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It’s hard to listen. I spend more time than I should on a friend’s FB page, trying to understand why HIS family believes as they do. Have I learned anything? Yes, actually: I’ve learned that science is suspect in many conservative communities. ANY science, not simply the science of, say, evolution.

But I continue the conversation, asking why (for instance) 30,000 degree-holding Americans should trump the 98% of scientists around the world who agree that global climate change is a crisis. 30,000 Americans is a very small drop compared to 98% of the world’s scientists. And yet, in my friend’s cousin’s mind, the 30,000 stand for HIM. Which I have learned only through listening.

He also believes that undocumented immigrants steal jobs. And use social services. Research from anyone other than extreme right-wing media and demagogues (Rush Limbaugh, anyone?) is suspect. And he is convinced of voter fraud, even though the only systemic instances have been Republican (Virginia & Florida).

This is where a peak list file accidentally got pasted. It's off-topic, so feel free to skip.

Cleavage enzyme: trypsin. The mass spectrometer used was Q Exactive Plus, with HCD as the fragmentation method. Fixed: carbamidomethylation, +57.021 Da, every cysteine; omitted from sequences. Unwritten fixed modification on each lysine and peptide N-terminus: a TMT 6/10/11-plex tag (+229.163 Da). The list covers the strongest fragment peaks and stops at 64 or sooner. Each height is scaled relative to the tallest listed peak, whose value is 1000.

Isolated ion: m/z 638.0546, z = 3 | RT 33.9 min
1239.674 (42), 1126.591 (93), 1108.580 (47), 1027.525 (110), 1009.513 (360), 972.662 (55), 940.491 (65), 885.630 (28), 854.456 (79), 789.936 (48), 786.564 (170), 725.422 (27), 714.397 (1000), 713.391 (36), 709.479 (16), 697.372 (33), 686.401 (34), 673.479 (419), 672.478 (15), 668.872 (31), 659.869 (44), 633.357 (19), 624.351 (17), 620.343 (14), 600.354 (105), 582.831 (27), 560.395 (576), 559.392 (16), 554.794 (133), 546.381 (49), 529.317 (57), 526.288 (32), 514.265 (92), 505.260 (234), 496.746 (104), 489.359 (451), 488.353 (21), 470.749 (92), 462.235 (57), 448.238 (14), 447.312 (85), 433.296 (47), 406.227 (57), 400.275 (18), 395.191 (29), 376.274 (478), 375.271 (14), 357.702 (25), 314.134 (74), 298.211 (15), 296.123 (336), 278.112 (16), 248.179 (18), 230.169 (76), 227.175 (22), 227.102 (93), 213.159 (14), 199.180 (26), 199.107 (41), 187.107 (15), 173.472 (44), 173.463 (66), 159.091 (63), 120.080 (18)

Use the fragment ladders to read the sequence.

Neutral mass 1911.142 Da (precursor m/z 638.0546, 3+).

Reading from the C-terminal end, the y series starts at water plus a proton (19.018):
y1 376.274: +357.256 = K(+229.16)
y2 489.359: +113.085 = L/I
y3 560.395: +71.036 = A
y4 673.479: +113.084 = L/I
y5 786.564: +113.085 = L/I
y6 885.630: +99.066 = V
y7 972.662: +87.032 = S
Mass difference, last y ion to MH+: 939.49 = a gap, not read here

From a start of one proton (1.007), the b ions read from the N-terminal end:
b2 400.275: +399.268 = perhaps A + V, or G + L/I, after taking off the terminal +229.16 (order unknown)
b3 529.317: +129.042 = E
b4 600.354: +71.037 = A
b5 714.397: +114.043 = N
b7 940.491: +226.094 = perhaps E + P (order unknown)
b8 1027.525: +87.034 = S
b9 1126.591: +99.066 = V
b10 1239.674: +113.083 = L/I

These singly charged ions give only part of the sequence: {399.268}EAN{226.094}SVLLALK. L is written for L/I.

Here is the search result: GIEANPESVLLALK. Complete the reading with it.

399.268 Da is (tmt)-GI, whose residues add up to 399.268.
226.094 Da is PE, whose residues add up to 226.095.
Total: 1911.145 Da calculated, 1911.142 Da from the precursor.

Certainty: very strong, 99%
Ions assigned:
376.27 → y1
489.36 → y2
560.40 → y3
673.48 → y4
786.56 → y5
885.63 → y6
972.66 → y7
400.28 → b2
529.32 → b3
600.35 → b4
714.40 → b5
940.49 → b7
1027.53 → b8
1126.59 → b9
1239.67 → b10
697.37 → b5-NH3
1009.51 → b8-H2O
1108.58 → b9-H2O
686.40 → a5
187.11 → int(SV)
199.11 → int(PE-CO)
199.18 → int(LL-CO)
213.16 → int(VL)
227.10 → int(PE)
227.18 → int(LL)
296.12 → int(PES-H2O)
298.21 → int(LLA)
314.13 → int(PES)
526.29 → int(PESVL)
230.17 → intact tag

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Has my conversation with him helped? Either of us? I can’t speak for him, obviously. But I do know it’s made me understand my own family a bit better. Which is something, I suppose — out of understanding may grow more compassion. :)

For now? I’m trying to groun my Unitarian social activism/ engaged Buddhism in my Buddhist  compassion. That’s ‘s my project during these 30 days of love. And it’s harder than I could ever have imagined.